In an offense that ranked 31st in pass attempts last season, Buffalo's secondary receiving options aren't the most attractive for fantasy purposes. Robert Woods has been sturdy, yet unspectacular, during his three seasons in Buffalo. A possession receiver best suited as a team's No. 2 or 3 option, Woods hasn't been able to eclipse 700 yards or 5 TDs since he entered the league. On this run-heavy offense that will donate most of its targets to a soon-to-be healthy Watkins, Woods probably isn't worth stashing on your bench unless you play in a deep league. Behind him, wideouts Greg Salas and Leonard Hankerson will likely be competing for the team's third WR spot, while an intriguingly large Dezmin Lewis has made some good impressions on his coaches this offseason. But again, in Greg Roman's run-first scheme, there's a microscopic chance that any of these receivers make a fantasy impact in 2016.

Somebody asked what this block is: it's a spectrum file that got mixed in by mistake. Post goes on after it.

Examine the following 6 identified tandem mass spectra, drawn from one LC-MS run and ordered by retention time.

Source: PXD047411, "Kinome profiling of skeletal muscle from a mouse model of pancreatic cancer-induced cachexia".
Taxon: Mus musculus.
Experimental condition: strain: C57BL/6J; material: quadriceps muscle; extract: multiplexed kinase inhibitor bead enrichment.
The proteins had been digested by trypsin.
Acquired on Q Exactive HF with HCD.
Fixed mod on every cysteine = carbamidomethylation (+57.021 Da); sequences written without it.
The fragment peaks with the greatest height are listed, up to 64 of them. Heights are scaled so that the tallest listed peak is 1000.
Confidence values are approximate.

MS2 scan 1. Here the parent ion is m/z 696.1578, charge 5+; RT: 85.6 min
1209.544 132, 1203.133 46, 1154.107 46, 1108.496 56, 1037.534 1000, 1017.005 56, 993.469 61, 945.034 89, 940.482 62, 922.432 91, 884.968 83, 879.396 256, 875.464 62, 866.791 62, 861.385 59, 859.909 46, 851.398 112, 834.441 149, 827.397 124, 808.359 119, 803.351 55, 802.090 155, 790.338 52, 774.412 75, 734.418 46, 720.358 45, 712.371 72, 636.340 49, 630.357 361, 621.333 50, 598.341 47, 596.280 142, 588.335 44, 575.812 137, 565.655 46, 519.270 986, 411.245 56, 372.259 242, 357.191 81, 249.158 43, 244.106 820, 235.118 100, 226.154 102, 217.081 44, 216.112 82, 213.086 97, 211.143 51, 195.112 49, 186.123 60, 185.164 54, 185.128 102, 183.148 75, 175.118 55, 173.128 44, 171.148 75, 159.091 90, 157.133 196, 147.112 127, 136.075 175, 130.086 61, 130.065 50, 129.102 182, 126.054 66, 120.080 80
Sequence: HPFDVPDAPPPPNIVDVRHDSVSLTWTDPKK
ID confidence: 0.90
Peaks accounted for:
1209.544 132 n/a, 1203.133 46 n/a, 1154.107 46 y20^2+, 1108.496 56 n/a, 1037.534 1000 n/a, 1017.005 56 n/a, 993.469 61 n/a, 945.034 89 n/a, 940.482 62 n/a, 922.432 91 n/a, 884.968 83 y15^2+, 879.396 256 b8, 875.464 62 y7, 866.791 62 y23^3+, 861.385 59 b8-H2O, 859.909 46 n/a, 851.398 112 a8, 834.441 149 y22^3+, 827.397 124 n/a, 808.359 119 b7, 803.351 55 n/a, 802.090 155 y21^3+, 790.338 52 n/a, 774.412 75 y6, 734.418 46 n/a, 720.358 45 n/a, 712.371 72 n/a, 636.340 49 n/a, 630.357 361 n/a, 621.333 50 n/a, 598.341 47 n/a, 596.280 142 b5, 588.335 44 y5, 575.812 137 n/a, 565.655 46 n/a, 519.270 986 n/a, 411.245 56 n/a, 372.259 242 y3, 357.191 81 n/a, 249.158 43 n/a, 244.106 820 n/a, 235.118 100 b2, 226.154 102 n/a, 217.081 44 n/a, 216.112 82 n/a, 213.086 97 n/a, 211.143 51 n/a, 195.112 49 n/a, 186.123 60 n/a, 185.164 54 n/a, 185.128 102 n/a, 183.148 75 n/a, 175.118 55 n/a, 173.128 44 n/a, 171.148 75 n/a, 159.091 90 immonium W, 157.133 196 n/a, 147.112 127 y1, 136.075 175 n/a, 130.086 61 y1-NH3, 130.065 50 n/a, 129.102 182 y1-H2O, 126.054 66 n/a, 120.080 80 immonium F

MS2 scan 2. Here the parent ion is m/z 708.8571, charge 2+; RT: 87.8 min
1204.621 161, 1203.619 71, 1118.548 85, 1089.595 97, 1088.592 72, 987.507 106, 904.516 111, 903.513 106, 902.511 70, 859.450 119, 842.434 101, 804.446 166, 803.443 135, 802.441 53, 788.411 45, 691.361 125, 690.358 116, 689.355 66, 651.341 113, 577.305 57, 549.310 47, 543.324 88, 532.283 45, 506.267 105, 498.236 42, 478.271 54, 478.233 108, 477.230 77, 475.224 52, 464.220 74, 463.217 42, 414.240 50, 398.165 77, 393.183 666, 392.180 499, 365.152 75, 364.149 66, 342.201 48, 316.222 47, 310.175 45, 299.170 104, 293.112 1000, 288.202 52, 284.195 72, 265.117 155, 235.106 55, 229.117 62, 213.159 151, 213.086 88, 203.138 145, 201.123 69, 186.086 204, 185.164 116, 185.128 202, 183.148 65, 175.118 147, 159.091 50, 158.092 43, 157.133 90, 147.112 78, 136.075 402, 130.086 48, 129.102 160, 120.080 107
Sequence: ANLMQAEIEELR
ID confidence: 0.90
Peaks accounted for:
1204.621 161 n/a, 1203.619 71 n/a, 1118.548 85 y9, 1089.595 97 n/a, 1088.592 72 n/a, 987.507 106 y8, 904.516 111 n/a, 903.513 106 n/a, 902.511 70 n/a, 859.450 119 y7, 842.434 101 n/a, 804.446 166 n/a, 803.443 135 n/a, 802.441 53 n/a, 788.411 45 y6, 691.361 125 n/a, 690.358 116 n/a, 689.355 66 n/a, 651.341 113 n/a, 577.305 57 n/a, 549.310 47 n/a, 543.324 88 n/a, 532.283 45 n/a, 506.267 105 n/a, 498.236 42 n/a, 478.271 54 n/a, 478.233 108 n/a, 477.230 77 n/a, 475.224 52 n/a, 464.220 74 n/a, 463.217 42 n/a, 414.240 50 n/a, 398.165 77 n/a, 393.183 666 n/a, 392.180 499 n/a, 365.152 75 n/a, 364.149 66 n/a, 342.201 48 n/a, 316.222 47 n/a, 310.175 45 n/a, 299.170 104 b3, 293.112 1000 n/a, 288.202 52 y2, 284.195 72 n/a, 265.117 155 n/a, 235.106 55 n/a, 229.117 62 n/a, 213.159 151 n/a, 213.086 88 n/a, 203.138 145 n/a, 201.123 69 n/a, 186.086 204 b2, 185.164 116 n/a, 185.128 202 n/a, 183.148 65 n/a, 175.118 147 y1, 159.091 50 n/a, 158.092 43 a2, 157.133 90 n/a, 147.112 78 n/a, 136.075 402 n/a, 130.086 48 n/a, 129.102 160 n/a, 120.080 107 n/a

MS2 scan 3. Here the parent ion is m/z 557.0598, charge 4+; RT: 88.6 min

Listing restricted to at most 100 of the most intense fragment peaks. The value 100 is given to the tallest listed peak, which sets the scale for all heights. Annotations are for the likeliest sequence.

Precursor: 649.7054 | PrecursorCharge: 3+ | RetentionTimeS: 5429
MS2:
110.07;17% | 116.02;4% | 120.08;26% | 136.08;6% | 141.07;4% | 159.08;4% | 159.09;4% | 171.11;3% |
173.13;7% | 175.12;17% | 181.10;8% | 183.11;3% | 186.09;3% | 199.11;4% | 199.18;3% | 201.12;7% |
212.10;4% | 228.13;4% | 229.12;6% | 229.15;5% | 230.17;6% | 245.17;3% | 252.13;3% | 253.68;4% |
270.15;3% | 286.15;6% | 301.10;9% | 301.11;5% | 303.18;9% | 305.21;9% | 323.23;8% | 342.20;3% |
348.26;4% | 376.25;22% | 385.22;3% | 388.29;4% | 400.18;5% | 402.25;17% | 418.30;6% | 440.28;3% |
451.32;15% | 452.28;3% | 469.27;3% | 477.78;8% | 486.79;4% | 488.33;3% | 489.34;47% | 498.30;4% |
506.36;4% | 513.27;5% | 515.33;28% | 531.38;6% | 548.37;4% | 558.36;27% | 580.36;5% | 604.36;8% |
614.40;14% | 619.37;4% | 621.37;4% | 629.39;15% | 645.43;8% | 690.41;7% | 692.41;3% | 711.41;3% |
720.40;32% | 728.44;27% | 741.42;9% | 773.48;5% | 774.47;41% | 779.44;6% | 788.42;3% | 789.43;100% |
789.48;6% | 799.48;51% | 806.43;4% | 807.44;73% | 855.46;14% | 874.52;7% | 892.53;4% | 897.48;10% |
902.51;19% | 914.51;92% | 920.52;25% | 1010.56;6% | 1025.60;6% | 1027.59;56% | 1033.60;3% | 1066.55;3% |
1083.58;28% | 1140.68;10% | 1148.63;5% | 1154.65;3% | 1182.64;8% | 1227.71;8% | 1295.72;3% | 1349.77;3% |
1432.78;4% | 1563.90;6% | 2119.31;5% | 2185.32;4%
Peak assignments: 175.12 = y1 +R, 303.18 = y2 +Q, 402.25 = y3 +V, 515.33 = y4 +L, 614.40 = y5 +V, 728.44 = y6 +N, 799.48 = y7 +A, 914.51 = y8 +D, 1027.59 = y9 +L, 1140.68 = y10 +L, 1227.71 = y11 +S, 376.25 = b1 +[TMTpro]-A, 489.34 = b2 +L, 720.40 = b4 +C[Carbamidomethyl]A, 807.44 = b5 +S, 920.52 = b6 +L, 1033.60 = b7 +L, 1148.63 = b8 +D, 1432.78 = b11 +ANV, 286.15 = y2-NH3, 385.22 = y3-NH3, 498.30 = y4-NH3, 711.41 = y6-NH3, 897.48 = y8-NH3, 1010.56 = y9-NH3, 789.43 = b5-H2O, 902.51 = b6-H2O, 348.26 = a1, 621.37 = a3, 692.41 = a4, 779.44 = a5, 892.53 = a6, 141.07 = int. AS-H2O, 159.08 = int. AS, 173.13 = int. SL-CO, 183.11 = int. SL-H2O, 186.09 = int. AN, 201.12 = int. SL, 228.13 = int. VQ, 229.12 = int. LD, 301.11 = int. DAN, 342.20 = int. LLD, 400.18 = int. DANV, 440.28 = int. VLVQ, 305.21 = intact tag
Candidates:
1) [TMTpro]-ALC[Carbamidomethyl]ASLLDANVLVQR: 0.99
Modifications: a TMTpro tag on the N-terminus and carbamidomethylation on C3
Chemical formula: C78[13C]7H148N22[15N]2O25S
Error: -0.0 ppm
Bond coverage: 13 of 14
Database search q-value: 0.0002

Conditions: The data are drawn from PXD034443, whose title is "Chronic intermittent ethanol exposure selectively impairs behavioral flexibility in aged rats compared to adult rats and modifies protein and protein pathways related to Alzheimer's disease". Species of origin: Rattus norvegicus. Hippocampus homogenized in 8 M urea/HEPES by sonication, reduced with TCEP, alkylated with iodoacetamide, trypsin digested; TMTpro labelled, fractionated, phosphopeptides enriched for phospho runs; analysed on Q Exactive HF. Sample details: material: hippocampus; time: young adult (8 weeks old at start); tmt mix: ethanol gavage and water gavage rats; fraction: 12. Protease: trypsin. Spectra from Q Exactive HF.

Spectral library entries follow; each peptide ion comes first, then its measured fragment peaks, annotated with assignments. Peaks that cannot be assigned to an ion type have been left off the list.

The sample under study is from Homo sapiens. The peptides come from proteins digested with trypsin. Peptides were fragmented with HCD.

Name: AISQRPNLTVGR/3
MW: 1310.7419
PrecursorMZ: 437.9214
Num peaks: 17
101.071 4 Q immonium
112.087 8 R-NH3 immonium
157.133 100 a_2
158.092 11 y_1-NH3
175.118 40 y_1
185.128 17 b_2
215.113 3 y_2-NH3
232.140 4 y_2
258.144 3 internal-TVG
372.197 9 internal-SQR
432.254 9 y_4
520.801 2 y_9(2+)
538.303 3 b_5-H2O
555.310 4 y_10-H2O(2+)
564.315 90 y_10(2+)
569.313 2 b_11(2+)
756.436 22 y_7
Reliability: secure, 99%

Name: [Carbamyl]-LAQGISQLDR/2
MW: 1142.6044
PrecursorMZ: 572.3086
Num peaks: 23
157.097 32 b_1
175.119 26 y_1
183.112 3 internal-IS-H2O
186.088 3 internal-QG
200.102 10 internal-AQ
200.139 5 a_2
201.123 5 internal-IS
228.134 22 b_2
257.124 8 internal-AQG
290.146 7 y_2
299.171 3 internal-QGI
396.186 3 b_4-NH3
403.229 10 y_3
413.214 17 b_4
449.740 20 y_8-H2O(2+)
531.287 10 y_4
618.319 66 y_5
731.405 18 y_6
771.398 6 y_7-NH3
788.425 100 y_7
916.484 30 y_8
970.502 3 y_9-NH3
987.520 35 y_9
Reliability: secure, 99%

Tight end Charles Clay underwhelmed in '15 after signing a fat contract in the offseason that sent him from Miami to Buffalo. Clay has dealt with chronic knee issues for a while now, and was unable to finish last season due to a late-season back injury. However, heading into this season, a healthy Clay should be able to develop more chemistry with Tyrod Taylor. I'm expecting a low-end TE2 who would be more useful if Sammy Watkins were to miss time due to injury.
In contrast to their passing game volume, the Bills ran the ball 509 times last season, good for second-most in the NFL. LeSean McCoy, when healthy, was receiving 20+ touches per game in a workhorse role. He was limited to 12 games before a late knee injury sidelined him for the remainder of the season, but averaged 98.9 yards from scrimmage when he was on the field. A handful of injuries to his lower body definitely plant some red flags around Shady's draft stock, but he has shown no serious signs of decline and should remain Buffalo's centerpiece on offense. Only 28 years old when the 2016 season kicks off, McCoy is still young and elusive enough to remain a borderline RB1 in fantasy football, albeit a riskier one.